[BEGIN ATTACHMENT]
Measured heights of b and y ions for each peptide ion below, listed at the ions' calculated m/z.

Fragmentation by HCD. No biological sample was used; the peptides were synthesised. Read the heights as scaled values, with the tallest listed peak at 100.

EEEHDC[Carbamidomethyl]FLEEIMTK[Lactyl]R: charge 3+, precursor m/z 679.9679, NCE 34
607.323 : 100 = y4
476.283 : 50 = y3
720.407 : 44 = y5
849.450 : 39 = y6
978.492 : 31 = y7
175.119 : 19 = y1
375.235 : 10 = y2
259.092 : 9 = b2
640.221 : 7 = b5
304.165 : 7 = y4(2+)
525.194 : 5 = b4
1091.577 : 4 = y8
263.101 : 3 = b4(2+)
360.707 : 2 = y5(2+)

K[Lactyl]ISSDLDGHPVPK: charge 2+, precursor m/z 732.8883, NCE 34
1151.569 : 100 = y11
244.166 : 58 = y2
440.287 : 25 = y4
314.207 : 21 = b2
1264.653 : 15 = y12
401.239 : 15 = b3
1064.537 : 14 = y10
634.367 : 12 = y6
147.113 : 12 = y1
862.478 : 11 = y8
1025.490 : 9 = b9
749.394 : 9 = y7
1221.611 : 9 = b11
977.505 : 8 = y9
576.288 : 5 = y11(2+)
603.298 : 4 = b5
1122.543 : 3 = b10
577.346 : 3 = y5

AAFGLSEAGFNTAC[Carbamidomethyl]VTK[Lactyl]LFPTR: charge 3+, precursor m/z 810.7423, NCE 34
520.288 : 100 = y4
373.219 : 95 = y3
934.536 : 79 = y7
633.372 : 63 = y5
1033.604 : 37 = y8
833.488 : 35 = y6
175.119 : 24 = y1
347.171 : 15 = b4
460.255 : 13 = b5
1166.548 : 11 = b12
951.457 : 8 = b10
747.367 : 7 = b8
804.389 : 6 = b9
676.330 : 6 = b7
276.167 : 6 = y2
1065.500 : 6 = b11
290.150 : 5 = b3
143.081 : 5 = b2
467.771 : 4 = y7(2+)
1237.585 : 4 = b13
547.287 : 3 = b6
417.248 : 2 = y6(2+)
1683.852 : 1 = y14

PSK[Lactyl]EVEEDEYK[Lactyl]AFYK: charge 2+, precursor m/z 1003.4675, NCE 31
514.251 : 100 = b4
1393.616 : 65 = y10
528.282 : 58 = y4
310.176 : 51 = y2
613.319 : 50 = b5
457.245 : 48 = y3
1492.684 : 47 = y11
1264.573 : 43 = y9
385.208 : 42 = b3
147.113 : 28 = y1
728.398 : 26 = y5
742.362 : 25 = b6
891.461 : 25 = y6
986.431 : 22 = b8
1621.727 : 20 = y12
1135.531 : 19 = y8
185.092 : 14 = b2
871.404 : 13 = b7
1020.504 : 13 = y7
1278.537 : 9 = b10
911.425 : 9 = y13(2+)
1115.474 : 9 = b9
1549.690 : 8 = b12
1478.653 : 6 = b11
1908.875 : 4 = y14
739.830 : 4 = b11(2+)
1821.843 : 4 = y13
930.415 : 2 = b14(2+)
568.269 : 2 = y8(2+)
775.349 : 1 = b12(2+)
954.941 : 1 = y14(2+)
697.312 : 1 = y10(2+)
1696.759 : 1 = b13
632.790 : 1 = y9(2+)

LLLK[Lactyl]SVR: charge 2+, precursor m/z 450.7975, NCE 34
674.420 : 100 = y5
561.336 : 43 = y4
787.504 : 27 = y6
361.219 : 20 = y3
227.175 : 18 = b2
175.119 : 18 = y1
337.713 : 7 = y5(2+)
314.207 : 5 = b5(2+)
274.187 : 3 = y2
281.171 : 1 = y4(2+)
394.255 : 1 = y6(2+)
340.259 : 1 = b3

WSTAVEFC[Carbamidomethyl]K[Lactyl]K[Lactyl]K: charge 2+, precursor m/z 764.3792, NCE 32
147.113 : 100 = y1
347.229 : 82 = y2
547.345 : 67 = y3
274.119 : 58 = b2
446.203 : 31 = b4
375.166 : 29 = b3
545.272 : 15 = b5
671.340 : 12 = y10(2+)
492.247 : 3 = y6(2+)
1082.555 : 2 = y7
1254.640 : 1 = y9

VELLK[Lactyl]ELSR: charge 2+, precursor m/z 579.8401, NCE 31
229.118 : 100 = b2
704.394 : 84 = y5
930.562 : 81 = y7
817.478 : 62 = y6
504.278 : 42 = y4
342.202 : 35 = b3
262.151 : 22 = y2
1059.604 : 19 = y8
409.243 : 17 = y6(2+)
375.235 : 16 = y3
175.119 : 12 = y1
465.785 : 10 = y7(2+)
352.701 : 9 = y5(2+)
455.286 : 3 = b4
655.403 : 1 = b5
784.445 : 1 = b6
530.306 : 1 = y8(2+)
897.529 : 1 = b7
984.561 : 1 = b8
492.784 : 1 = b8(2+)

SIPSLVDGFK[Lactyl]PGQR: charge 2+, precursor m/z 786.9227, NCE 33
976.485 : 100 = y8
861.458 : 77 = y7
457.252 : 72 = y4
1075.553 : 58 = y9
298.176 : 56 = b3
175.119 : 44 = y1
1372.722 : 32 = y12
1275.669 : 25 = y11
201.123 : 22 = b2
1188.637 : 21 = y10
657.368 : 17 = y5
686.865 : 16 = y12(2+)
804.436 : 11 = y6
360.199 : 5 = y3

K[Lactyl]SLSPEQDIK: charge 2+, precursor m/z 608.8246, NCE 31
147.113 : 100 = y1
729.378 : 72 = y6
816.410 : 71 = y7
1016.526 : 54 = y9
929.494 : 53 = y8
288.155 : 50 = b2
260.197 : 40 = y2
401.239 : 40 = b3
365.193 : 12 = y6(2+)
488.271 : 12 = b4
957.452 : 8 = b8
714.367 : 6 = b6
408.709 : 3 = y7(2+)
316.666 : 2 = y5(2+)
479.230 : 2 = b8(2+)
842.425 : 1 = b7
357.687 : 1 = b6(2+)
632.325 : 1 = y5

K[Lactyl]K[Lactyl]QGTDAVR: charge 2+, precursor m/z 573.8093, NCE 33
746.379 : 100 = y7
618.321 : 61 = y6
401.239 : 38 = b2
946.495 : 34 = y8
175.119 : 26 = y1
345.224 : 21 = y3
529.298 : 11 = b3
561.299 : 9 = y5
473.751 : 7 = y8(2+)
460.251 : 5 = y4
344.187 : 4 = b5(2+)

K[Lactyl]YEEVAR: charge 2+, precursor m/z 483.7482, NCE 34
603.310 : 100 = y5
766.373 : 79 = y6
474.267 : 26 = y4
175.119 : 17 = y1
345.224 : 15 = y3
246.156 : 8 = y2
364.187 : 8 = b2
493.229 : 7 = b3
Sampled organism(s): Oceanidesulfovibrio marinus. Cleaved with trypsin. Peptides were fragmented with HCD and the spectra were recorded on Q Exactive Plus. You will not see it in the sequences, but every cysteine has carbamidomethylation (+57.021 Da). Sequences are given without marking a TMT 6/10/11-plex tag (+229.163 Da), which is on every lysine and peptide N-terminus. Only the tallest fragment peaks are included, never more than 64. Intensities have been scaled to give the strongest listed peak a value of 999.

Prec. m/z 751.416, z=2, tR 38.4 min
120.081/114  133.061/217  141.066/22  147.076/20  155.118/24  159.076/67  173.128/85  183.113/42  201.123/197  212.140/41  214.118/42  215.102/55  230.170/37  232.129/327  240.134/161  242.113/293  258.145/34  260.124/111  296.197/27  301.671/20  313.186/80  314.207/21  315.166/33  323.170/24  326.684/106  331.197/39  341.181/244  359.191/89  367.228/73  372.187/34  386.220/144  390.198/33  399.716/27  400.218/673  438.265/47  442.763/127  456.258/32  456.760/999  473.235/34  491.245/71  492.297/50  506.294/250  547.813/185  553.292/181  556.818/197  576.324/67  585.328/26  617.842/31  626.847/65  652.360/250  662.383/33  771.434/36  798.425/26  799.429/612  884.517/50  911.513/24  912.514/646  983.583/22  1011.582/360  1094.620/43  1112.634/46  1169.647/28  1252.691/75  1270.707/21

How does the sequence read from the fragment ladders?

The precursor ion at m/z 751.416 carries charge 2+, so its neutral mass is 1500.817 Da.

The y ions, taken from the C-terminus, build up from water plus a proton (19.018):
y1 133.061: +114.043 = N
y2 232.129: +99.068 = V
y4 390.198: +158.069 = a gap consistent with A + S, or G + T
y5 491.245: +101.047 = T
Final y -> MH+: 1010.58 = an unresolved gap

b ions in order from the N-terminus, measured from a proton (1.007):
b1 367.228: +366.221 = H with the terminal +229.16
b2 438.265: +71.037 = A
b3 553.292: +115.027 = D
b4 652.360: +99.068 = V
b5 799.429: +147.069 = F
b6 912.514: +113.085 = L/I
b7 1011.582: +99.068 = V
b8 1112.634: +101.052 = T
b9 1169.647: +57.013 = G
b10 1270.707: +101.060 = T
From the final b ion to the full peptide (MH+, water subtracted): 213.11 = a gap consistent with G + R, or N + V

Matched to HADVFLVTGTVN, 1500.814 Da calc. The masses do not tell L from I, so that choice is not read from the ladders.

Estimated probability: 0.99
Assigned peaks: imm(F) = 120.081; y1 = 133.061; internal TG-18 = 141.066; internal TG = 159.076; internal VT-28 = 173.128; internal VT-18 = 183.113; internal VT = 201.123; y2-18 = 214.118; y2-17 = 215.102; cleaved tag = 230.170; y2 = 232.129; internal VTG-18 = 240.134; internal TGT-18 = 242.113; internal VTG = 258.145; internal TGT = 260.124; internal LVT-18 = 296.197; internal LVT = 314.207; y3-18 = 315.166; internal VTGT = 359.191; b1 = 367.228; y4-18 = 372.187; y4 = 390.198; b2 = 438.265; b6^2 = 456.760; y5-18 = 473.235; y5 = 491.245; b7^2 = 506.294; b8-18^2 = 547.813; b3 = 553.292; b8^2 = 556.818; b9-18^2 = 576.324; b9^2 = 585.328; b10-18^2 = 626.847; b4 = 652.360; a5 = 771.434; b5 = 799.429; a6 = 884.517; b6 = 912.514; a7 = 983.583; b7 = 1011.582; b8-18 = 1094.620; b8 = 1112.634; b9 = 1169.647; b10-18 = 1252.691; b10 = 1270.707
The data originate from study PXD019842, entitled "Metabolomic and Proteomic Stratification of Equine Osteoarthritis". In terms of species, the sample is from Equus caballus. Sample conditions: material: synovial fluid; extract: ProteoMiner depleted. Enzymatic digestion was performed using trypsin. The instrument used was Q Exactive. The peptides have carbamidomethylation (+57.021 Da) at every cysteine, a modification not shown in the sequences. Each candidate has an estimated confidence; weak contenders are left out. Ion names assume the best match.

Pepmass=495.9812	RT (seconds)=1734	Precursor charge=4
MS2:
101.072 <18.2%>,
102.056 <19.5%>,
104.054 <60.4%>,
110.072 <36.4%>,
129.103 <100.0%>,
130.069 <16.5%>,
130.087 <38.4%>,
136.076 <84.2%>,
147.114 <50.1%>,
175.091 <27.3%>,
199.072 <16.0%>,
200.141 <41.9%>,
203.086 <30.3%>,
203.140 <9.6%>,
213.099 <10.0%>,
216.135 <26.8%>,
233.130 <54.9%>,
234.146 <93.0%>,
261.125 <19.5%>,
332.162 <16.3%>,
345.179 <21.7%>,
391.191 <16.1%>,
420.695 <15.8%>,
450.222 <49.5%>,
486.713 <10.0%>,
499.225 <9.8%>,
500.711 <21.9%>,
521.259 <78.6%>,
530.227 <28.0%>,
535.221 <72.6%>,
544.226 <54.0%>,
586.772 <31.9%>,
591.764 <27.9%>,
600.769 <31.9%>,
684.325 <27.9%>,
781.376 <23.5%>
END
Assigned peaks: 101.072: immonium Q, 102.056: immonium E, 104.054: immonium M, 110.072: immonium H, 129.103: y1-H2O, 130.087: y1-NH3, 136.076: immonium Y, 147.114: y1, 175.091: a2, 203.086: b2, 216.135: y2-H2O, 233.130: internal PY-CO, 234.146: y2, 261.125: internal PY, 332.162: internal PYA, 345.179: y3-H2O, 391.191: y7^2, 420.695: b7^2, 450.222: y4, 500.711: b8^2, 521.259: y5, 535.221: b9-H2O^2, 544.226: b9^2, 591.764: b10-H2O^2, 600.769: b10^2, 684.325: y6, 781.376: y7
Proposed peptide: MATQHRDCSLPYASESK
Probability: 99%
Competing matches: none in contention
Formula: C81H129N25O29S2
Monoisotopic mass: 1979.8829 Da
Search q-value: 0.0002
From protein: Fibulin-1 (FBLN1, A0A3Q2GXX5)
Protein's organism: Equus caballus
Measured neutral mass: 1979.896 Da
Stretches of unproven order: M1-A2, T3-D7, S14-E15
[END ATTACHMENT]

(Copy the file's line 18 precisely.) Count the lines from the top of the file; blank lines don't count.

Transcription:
K[Lactyl]ISSDLDGHPVPK: charge 2+, precursor m/z 732.8883, NCE 34